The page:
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The “made in” stamp in fashion

Sergio Rossi’s designs at a Milan Fashion Week show Fall-Winter Season 2017/18

For some it is a throwback to the origins, others talk about small and quality productions. The truth is that the fight between craftsmanship and fast fashion is very broad and includes endless opinions and points of view. And now that I’m starting writing about it, that’s when I realize how hard it is.

To get started, my first difficulty is the terms used. I do not think “slow fashion” is the correct expression and 100% opposed to “fast fashion”, ironic as it sounds. I choose craftsmanship or any other synonym since the previous term, as it is understood today, does not help me to reach the objective of this text. I don’t want to talk about sustainable, ecological or local fashion, or at least not just about it. The concept goes much further.

I don’t want to focus on fast fashion either as that set of brands or production chains, such as Inditex, the most recognizable example when it comes about that term. I want to focus the attention on that fast-producing fashion that lacks magic but nevertheless, many are the brands that adopt it. Even outside the low cost framework.

I would like to introduce the theme through the designer and master shoemaker who pushed me to think about this idea. Weeks ago, the fashion world lost Sergio Rossi, named “King” of Italian shoes. The one who turned a family office into a tradition, into a way of understanding the shoe and later, into its own brand.

Rossi learns the profession when he is just a child in the heart of a destroyed Italy after the passage of World War II. Becomes a craftsman of the detail, in a true perfectionist moved by the good taste. He opts for wearable footwear, for a fashionable design and not exaggerated. Thanks to him, “Made in Italy” becomes relevant in a significant way. A label that has directly inspired designers like Gianni Versace or Stefano Gabbana and Domenico Dolce. The idea is to transmit a provenance, put in context and differentiate yourself from art for art’s sake.

Design added to craftsmanship is therefore a different way of approaching manufacturing. The traditional way that today those brands that need reinvention sell as innovative. It is usual that the concept of craft is separated from the concept of taste and is related to something rough. But this way of creating fashion is synonymous with unique, craft, context, manual, quality, and functionality. We talk about differentiation in design, original inspiration. We are talking about a concept that looks in the opposite direction of what the sector is today.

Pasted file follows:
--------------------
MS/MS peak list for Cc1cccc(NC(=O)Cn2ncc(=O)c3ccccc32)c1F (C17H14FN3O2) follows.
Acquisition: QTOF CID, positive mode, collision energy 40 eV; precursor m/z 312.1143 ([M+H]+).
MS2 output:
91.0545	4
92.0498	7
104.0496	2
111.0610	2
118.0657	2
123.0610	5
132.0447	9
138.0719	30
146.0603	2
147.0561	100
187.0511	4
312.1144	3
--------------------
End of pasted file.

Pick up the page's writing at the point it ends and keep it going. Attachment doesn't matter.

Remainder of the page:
With this I do not want to determine how brands should manufacture, produce or think, but I suppose it is relevant to differentiate and understand when there is a meticulous and artisan work process to when there is simply good brand communication.

I do not underestimate this last strategy, since I would be shooting myself in the foot. The aim is to exalt those designers who have surrounded themselves with success due to artisanal techniques learned from a trade that has been practiced for centuries which toda is executed by machines, whose sole objective is mass production. This is a very close reality that I am talking about and deserves its fair recognition.

I would not like to finish this article without talking about one of the great current designers, who, in my personal opinion, completely marks slow, artisanal, manual fashion andt the “made in” stamp. I’m talking about Guo Pei or, more popularly known, as the designer behind Rihanna’s spectacular canary yellow dress at the 2015 MET Gala. One of the biggest survivors of mass production and fast fashion in the middle of a country that knows a lot about industrialization: China. Perhaps its greatest impediment, but also its greatest luck. The designer is an expert in creating unique and unrepeatable pieces, since the making and embroidery are done by hand and there is no room for copies. A self-taught and talented recruiter from the best fashion schools in the country. A true example of what we define as artisan fashion.

Large brands that I prefer not to name in this article have pursued this differentiation in the creation of “limited editions” that are nothing more than a commercial hook. Do not be confused by products that want to be disguised as “unique” and they work as a strategy for a consumer who thirsts for personality in a world of copies and mass production. I think that if the objective is distinction, what is missing is a point of “slow”. We are completely obsessed with the passage of time and there is no longer room to stop and look for the balance point on a scale where the brand image has much more weight.

To conclude, as I have already mentioned, this article is dedicated to the missing Sergio Rossi, a master of craftsmanship who leaves a great legacy and gives us a gift to a Gianvito Rossi guided by parental art. A sincere admiration for the work of the designers and craftsmen quoted and not quoted.

Grazie Sergio Rossi.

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